Sun, May 12, 2002 - Page 3 News List

March shows civil groups' role

GROWING SUPPORT Observers say that yesterday's `511 Parade for Rectifying the Name of Taiwan' demonstrates that more and more people care about the name issue

By Lin Chieh-yu  /  STAFF REPORTER

The success of yesterday's "511 Parade for Rectifying the Name of Taiwan" shows that many people support changing the nation's name to Taiwan and that civil organizations can play a role in that change.

"After the 2000 presidential election, social movements on issues such as environmental protection, unemployment, or political matters, merely attracted around 3,000 to 5,000 people to march on the streets," said Lee Yung-chih (李永熾), a history professor at National Taiwan University.

"However, the issue of `Rectifying the name of Taiwan,' brought over 10,000 people to participate in the demonstration, showing that this issue, the main purpose of which is to enhance recognition of the country, deeply concerns people," Lee said.

Lee also stressed that the increase in people's awareness about rectifying the country's name should be credited to former president Lee Teng-hui (李登輝).

"The former president committed himself to advocating a `Taiwan First' policy and expounded on the importance of localization during his last term as president and after stepping down from power," Lee said.

"Due to his efforts, more and more people question why Taiwan can't use the name Taiwan, and almost all politicians have to pay lip service to the trend by expressing their love for Taiwan in public."

Lee Yung-chih, who was also the former spokesman of the Taiwan Independence Party, said that it is actually independence groups who promoted the use of of `Taiwan' over the last few decades, but said the issue failed to become a priority in political or social circles, even after President Chen Shui-bian (陳水扁) took power in May 2000.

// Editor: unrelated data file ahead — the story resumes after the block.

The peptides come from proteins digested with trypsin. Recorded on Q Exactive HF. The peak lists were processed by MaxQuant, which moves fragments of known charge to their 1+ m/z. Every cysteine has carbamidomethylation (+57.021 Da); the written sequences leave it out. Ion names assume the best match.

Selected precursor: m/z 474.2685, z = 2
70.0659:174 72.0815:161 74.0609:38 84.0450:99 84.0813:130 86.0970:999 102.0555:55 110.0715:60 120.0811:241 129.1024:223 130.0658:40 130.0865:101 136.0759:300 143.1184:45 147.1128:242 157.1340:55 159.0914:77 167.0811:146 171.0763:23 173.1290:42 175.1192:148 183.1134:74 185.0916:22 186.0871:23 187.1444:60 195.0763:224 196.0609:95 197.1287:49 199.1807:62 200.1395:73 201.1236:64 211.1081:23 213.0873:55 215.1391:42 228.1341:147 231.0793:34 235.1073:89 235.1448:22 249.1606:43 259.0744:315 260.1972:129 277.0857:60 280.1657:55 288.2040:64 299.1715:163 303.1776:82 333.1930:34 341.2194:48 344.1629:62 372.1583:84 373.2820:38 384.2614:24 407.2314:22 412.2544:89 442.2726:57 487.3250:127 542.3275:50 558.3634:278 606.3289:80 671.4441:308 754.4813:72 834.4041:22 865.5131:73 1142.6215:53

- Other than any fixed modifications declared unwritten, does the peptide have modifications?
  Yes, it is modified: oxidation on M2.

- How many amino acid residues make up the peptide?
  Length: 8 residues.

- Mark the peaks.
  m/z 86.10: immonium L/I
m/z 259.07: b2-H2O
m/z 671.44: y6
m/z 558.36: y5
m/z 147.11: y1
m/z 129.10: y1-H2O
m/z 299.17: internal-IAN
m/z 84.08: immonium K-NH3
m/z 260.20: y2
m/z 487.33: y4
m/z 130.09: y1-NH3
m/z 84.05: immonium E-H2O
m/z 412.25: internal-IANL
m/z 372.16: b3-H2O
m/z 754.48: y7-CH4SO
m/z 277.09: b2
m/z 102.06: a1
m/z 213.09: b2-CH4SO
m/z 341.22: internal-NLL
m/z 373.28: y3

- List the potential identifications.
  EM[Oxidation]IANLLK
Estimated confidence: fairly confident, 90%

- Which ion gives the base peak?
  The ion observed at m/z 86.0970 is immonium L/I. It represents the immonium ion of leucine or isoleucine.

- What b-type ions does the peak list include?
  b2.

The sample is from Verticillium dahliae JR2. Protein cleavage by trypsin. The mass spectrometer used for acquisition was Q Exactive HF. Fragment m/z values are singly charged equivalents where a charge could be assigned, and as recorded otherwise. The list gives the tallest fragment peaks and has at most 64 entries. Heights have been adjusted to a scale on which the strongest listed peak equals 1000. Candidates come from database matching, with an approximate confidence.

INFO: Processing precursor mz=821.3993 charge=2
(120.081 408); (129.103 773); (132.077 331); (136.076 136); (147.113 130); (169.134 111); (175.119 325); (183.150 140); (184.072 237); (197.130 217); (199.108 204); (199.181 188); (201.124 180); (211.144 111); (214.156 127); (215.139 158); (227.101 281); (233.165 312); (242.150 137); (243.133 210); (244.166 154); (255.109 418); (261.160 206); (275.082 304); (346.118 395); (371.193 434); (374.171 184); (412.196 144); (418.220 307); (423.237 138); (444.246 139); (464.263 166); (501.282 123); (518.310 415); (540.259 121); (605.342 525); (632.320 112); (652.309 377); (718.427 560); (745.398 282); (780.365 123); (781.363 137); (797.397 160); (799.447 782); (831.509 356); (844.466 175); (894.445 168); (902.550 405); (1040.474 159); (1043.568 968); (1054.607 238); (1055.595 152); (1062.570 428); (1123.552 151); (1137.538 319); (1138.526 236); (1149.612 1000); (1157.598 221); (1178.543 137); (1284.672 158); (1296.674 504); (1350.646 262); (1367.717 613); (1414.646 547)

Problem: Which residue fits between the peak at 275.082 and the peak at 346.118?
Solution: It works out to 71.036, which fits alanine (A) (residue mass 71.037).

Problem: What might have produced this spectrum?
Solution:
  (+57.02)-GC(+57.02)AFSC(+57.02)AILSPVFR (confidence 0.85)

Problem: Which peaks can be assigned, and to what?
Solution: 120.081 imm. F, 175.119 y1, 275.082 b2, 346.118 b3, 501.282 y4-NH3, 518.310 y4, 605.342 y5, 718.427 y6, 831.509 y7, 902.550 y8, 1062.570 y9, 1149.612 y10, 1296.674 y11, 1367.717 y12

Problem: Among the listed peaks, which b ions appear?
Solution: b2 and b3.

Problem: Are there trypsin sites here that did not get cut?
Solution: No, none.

"When the TSU, organized by former President Lee in 2001, successfully won 13 seats in the 2001 legislative election, the issue finally drew strong political support and received widespread attention from the general public," he said.

"President Chen talked about the TSU as if it was the politically marginalized New Party, but obviously the TSU, with the movement to rectify the name of Taiwan, has proved that the issues it champions are indeed those that the majority of people care about."

TSU Legislator Lo Chih-ming (羅志明), who played a leading role in yesterday's demonstration, said that localization has been a key factor in reigniting certain social and political debates that had slowed down before the TSU emerged on the political scene.

"In fact, some of the government's foreign policy is quietly undergoing the process of name rectification, such as replacing `Taipei' in the name of foreign representative offices with `Taiwan' and adding `Issued in Taiwan' to the covers of ROC passports. We just hope that the efforts from civil society will help the government take more actions," Lo said.

Shu Chin-chiang (蘇進強), a Senior Adviser for the National Security Council, said that the campaign to rectify the name of Taiwan is different from the Taiwan independence movement. Shu said the former is moderate, underlines the need to identity with one's country and emphasizes friendliness toward -- and respect for -- China.

"The campaign does not necessarily just involve the political question of changing the name of the country. The point is to tell the international community the thoughts of the people in Taiwan, ie, Taiwan and China are two separate entities and Taiwan does not accept `one country, two systems.' This campaign can echo the government's efforts and prevent the coverage of the international media from tilting toward China," said Shu.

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